You know, it’s not even stuff like that. Quite often you’ll go to a place and you honestly do not know what kind of stuff is going to be there. I do try to get clients to send me a link of the place that they’re staying so I can have a little scope through the pictures and see what I can see in the kitchen, but I do have a lot of my own equipment which I bring along. Sometimes you can go to places and they look like the most well-equipped kitchen, it’s so nice, it’s beautiful, and then you start rummaging around through the utensil drawers and you realise everyday things are missing. I’ve learnt along the way that it’s just best to bring everything of my own, even if I leave it in the car. When I cooked at one venue they didn’t even have a cooker. They had a microwave and a standard half size fridge with a tiny little freezer compartment inside and I was there for ten days. We managed to get hold of a gas barbeque and I had a big paella pan and an electric hob and an electric flat plate. Even if the clients think that they don’t necessarily have the facilities to facilitate a dinner party, it’s always worth getting in touch because I do have a lot of my own equipment which can make it possible, more so than you would think.
Usually, a client will ask me to send a sample menu to get a rough idea of the style of food I cook, and nine times out of ten they end up picking something off the menu. I usually say to them, okay, does the person whose special occasion it is, do they have any favourite foods? Sometimes people will send it to you straight away and they’ll know exactly what they want and sometimes people have literally no idea and you might have to send a few ideas back and forth. I often ask if there’s a favourite pudding or a particular protein they want, and I’ll work with that and once I get a little bit of feedback I usually send them two or three options, usually of a fish, a meat, and a dessert, and then they’ll have a pick through and we go from there then.
No, just January is affecting my work! There’s not many people here in January. No, I don’t always work protein first, I just try to get a protein, whether it’s fish, meat or whatever and which way round they like it. I recently cooked for some guests, there were 16 of them, and they had a vegan, a meat and a fish course. That was actually really hard work, but they enjoyed it. I love vegetarian food myself, so I’ve got some amazing vegan desserts that I do. Anything is possible, is what I usually say.
There is a favourite thing that everyone always chooses off of my menu, my fillet of beef dish, which I serve in a few different ways. Usually, it’s a fillet of beef which is served whole, and it’s rolled in dried mushrooms and rosemary and then it’s clingfilmed. Some people might call it sous vide, but it’s not sous vide. It’s cooked in the oven at 60 degrees for about an hour, which infuses the flavour, and then it’s seared and it’s sliced and it’s served with celeriac, potato rosti, shallot puree, butter poached carrots, seasonal greens, and a red wine jus. Quite often people go for that one.
And scallops, everyone loves scallops. I also make my own bread, I make all my own ice creams, I make absolutely everything – to some people’s surprise, which I find shocking really.
No! I wish I could just live off the private chef work, but it’s not especially secure. Sometimes you’ll get people booking well in advance, and sometimes you’ll get people phoning up and booking a day or two before, and you have to be like, quick, get a menu together! I’ve even saved the day once when a chef hasn’t turned up for people – they were really pleased when I turned up last minute. I’ve been working in kitchens my whole life, but what I love about the private cheffing over working in kitchens is how much freedom you get to write your own menus and stuff like that. When someone else is pulling the reins, you just really don’t have as much freedom to have your own ethos and have your own respect for food. I can write my menus and my clients know that I will source it all, and the price does reflect that it’s sourced locally. I just love going out and searching for my vegetables. I don’t always buy them and they get delivered, I go to farmer’s markets and I’ll just have a look around, see what’s in season. I love the freedom of it, and being able to have that personal touch with the clients and just being able to be more creative myself – rather than have someone else tell me what I’m going to be cooking, I have to use my own brain.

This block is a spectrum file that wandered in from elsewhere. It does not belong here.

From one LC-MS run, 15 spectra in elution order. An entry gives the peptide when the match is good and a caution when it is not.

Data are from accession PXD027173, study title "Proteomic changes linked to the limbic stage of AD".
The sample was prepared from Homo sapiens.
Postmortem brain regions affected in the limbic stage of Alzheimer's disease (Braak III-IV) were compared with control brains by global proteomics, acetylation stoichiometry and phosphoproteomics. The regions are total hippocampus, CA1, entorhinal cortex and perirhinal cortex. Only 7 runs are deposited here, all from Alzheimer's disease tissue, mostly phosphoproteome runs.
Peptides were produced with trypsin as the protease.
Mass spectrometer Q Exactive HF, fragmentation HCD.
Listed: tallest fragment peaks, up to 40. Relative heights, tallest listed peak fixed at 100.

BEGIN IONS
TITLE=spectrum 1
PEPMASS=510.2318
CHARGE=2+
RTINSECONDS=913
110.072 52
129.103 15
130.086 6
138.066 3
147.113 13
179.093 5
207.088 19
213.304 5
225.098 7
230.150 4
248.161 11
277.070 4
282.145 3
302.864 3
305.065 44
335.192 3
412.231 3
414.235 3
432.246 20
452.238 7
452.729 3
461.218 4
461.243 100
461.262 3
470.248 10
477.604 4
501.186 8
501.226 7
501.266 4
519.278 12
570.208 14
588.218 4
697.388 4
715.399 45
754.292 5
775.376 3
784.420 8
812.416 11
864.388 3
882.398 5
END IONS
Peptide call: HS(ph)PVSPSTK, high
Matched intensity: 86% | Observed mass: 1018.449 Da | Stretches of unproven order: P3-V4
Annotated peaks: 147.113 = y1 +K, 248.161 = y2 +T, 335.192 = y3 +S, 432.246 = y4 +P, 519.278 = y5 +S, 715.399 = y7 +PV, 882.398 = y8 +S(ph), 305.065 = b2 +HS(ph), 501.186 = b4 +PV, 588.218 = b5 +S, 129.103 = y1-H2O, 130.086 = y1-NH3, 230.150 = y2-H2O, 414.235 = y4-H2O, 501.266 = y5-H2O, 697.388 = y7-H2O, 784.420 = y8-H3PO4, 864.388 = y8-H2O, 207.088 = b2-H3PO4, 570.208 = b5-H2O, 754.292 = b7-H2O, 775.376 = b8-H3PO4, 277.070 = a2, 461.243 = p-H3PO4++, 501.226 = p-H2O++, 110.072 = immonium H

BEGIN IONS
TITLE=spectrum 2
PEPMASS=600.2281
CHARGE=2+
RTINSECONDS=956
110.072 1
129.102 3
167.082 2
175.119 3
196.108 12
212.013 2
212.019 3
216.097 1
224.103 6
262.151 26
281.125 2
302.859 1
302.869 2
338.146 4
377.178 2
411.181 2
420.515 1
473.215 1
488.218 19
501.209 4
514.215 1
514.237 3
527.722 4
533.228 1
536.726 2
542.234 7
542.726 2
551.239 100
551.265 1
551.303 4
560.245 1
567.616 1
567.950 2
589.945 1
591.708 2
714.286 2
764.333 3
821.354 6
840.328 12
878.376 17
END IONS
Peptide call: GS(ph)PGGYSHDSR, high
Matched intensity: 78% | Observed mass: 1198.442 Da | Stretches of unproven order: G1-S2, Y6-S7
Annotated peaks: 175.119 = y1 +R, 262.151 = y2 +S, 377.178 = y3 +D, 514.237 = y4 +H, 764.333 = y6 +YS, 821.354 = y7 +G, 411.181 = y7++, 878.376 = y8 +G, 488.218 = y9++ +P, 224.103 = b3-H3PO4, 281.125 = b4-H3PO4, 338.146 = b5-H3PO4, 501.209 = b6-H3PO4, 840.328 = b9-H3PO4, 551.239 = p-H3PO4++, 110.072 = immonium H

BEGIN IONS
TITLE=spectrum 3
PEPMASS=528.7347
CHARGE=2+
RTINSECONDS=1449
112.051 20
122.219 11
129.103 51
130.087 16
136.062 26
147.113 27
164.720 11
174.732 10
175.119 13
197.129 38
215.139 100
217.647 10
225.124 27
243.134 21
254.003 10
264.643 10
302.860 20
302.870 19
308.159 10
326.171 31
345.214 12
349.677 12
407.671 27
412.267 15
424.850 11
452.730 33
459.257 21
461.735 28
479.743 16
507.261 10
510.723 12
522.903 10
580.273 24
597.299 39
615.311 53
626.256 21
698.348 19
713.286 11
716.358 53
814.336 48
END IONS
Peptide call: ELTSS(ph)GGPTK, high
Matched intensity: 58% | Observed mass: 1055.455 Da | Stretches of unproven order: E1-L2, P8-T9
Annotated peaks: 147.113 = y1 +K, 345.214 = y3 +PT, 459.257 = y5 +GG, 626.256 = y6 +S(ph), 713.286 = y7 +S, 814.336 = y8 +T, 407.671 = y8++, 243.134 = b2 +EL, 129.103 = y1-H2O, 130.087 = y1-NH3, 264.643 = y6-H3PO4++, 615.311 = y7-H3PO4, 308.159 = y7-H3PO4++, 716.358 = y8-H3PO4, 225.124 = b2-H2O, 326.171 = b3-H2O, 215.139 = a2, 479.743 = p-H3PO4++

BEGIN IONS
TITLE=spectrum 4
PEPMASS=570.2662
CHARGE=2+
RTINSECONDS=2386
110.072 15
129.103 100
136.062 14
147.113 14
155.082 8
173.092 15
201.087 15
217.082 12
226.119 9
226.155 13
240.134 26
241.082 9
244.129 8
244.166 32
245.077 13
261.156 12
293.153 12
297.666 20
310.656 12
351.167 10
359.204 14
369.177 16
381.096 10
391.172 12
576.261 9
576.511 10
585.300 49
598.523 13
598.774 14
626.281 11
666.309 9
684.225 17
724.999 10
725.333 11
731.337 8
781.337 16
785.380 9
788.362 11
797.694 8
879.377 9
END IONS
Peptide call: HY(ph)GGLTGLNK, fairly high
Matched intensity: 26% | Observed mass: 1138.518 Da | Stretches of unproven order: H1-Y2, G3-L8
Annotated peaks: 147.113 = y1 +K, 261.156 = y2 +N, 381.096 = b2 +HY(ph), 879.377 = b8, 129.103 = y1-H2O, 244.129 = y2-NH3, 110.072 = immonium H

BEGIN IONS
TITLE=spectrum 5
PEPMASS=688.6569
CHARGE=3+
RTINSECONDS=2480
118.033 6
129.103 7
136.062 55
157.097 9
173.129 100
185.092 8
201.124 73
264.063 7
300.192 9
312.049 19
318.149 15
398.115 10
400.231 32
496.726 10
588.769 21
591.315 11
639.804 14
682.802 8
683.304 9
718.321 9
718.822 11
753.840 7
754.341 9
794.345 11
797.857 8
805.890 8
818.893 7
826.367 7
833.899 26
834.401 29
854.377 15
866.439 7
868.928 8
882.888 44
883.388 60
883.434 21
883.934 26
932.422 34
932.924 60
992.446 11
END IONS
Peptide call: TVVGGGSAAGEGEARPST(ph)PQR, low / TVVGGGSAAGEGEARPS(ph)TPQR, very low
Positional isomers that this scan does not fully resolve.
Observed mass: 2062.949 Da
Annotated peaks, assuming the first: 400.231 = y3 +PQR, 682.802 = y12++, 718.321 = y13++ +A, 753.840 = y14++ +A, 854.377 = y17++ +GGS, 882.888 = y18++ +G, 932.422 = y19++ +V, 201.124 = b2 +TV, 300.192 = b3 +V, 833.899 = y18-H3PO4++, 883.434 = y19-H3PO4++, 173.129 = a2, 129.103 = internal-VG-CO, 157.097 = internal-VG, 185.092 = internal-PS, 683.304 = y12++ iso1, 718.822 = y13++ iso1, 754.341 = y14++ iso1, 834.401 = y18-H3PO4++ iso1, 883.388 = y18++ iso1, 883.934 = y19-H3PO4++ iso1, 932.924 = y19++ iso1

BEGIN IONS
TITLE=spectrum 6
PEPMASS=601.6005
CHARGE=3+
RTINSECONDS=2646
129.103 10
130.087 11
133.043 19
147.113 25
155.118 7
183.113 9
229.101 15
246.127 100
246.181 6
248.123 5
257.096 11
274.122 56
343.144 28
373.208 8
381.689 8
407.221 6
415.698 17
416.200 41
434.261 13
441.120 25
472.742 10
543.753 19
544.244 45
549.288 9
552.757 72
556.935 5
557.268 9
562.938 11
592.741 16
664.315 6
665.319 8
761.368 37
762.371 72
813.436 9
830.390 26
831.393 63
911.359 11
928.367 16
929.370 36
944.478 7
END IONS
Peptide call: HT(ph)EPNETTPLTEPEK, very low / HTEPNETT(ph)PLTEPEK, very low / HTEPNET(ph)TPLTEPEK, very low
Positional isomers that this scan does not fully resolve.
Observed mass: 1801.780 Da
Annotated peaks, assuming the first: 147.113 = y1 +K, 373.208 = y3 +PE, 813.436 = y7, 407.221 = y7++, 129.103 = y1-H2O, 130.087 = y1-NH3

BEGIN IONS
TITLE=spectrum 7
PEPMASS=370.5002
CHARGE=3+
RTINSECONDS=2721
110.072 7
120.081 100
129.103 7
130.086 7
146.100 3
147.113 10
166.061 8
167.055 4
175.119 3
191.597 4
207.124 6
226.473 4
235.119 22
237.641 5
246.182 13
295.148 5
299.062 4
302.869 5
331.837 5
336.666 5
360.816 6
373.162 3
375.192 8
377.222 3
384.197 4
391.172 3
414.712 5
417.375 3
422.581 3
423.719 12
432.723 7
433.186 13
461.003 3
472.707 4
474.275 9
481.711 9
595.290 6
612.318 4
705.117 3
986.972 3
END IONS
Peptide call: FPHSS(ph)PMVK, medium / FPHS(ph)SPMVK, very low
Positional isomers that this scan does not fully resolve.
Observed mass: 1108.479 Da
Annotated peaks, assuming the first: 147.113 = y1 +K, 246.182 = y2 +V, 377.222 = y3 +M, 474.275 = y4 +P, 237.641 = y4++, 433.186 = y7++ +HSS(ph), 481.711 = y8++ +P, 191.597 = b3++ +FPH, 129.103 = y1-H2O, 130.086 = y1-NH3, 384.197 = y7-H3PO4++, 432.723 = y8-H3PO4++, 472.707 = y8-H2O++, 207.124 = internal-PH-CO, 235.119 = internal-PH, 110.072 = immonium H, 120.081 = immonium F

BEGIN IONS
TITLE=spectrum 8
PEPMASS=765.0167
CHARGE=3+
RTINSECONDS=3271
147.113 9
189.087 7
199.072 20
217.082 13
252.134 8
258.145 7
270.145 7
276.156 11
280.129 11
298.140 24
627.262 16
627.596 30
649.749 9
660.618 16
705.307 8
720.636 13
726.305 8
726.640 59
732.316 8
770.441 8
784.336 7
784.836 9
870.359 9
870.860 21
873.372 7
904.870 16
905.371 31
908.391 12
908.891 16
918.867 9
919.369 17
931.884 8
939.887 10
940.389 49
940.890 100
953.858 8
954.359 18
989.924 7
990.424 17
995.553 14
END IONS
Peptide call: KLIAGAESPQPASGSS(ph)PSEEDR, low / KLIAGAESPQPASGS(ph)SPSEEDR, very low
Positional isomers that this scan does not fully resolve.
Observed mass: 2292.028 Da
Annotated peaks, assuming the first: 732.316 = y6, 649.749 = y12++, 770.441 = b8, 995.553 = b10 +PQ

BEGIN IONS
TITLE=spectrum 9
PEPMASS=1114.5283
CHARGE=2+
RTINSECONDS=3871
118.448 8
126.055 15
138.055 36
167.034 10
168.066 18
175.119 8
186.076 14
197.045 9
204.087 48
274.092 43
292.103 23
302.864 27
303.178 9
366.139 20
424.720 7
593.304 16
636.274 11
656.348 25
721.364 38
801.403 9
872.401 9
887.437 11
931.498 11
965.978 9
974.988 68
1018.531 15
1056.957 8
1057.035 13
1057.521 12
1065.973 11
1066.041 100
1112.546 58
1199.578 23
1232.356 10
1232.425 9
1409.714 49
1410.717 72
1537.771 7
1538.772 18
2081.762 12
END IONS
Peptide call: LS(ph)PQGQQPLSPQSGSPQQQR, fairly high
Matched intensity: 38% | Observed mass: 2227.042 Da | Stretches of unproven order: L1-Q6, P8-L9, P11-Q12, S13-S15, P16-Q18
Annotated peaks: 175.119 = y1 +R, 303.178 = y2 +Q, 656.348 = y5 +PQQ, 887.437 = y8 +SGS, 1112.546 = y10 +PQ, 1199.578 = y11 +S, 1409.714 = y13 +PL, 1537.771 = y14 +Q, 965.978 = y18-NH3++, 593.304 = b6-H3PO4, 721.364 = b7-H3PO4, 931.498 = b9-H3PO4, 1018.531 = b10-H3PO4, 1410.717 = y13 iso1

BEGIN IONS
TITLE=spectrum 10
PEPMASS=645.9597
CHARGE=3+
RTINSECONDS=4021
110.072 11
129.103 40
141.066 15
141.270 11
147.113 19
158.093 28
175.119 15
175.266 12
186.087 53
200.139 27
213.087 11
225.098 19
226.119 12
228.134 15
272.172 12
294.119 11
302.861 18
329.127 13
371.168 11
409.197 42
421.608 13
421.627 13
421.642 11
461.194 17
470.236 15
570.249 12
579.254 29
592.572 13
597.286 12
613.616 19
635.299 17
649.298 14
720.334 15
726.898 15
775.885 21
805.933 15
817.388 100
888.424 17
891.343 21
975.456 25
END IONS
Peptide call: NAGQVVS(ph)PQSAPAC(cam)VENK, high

I cook a lot at home. I love barbeques, we do so many barbeques in the summer it’s ridiculous! And I love cooking over a wood fire, that’s something I do a lot at home, and something I can do for clients as well.
My partner’s a very good cook as well, he enjoys cooking, so we do it together, and my son loves cooking as well, he likes all the baking side of it, so my kitchen is always full of life!
I’m just about to start up this year, alongside the private cheffing, a small wedding catering business. I’ve got a wedding booked in May for 27 people, and I think to do petite weddings might be a really nice thing. So that’s my next little project, which I’m sorting out a website for at the moment. It’s as Cornish as a wedding can be, you’re in Cornwall and everything you’re eating is Cornish, and I think that’s a very big part of it for people who want to get married in Cornwall. There’s a reason why they chose to get married here – it’s not just the beauty, it’s the beauty of what’s available as well. I don’t want to go too big with the private cheffing – I like the idea of being a small niche project. I like the fact that I’ve never over advertised myself – every phone call, every email, every single job I’ve had has been via recommendation.
To get hold of Natasha for your holiday (and to view all her outstanding reviews), contact her on her Facebook page, Natasha Private Chef Hire. She’ll also be cooking for the Wild Wine Club at The Great Estate Festival; for a sneak preview of her work, catch her whipping up a Portuguese-flavoured storm in May 2019.